SINGAPORE – South Korea’s dominance of women’s golf and Japan’s home ground advantage may give both countries the edge in the chase for gold at the Tokyo Olympics but do not discount the rest of the field, warned US star Danielle Kang.
The Americans, after all, won the first three events of this year’s LPGA Tour season while unheralded Thai Patty Tavatanakit claimed a shock win at the ANA Inspiration, the year’s first Major, earlier this month.
Kang, ranked fifth in the world, was one of only two players – the other being Kim Sei-young – to capture two titles in last season’s coronavirus-shortened Tour.
No wonder Kang, 28, felt an Olympic gold was very much up for grabs.
In a Zoom conference call on Tuesday (April 13), she said: “As long as you give yourself a chance, anyone has an opportunity to win. Golf in general is about capitalising on that opportunity and everything has to fall right into place.
“At the Olympics, there will be 60 players so to be able to win would be just up to giving yourself a chance to compete in Tokyo.”
While each country is limited to a maximum of four entrants for the Tokyo Games, Kang will need such optimism and confidence though.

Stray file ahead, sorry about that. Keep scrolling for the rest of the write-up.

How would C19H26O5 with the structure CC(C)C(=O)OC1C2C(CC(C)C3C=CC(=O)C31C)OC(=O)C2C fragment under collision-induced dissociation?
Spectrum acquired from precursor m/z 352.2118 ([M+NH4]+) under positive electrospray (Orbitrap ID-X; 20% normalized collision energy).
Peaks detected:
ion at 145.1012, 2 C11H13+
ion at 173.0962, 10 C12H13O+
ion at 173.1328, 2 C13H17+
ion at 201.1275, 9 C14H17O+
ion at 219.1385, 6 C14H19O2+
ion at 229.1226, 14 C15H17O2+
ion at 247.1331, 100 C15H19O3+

World No. 3 Kim and her compatriots Ko Jin-young (No. 1) and Park In-bee (No. 2) occupy the top three spots and Park is the defending Olympic champion. There are another three South Koreans in the top 15 and in the last 20 Majors stretching back to 2017, the country has bagged 10 of them.
In these big tournaments with the highest stakes, the next best tally is two for Thailand, Sweden and the US (Kang at the 2017 KPMG Women’s PGA Championship and Angela Stanford at the 2018 Evian Championship).
No wonder then that Kang recognised the significance of Hideki Matsuyama’s recent breakthrough at the Masters. The Japanese on Sunday became the first Asian to triumph at the men’s Major.
She said: “It’s going to have a huge impact around the world. I was watching Hideki and he showed grit – he’s been on tour for years, doing something that has never been done and being able to hold yourself with that much confidence and steadiness showed a lot of perseverance and character.
“A lot of people (who believe they) can’t do something will feel that they can be a Masters champion, that they can hoist the Masters trophy.”
While she was thrilled to return to Singapore for the April 29-May 2 HSBC Women’s World Championship – the event was cancelled last year due to Covid-19 – Kang was circumspect about the problems in the US where there have been a rise in attacks on Asians, ranging from verbal abuse to physical assaults.
Kang, who is of South Korean descent and was born and raised in the United States, said these incidents have been “very hard to watch” and added: “I actually believe there needs to be a cultural class in education (on top of) history, economics, math, English class because what I think is right, may not be right for some other ethnicity.
“I believe that’s a hole in the education system that people need to be educated about.”